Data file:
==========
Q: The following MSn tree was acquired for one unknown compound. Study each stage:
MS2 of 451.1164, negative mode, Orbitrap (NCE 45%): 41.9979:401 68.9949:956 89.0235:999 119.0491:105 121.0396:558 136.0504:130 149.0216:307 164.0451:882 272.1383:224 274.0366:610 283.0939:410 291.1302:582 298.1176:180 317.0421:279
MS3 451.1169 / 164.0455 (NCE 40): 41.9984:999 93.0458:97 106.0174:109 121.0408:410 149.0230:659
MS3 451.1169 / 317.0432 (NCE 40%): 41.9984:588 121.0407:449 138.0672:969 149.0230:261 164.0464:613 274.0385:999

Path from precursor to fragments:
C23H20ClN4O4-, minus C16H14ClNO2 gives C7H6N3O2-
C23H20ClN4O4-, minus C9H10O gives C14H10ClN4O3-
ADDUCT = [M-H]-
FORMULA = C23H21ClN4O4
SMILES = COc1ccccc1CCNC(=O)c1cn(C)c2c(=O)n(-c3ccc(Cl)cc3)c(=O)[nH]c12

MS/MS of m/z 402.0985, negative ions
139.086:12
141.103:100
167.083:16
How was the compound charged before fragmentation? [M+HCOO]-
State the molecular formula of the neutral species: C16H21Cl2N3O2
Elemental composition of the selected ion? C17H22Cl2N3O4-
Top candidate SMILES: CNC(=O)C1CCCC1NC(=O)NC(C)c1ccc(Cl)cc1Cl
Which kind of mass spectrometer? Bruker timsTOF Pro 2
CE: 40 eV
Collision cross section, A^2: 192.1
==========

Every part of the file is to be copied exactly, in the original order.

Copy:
Q: The following MSn tree was acquired for one unknown compound. Study each stage:
MS2 of 451.1164, negative mode, Orbitrap (NCE 45%): 41.9979:401 68.9949:956 89.0235:999 119.0491:105 121.0396:558 136.0504:130 149.0216:307 164.0451:882 272.1383:224 274.0366:610 283.0939:410 291.1302:582 298.1176:180 317.0421:279
MS3 451.1169 / 164.0455 (NCE 40): 41.9984:999 93.0458:97 106.0174:109 121.0408:410 149.0230:659
MS3 451.1169 / 317.0432 (NCE 40%): 41.9984:588 121.0407:449 138.0672:969 149.0230:261 164.0464:613 274.0385:999

Path from precursor to fragments:
C23H20ClN4O4-, minus C16H14ClNO2 gives C7H6N3O2-
C23H20ClN4O4-, minus C9H10O gives C14H10ClN4O3-
ADDUCT = [M-H]-
FORMULA = C23H21ClN4O4
SMILES = COc1ccccc1CCNC(=O)c1cn(C)c2c(=O)n(-c3ccc(Cl)cc3)c(=O)[nH]c12

MS/MS of m/z 402.0985, negative ions
139.086:12
141.103:100
167.083:16
How was the compound charged before fragmentation? [M+HCOO]-
State the molecular formula of the neutral species: C16H21Cl2N3O2
Elemental composition of the selected ion? C17H22Cl2N3O4-
Top candidate SMILES: CNC(=O)C1CCCC1NC(=O)NC(C)c1ccc(Cl)cc1Cl
Which kind of mass spectrometer? Bruker timsTOF Pro 2
CE: 40 eV
Collision cross section, A^2: 192.1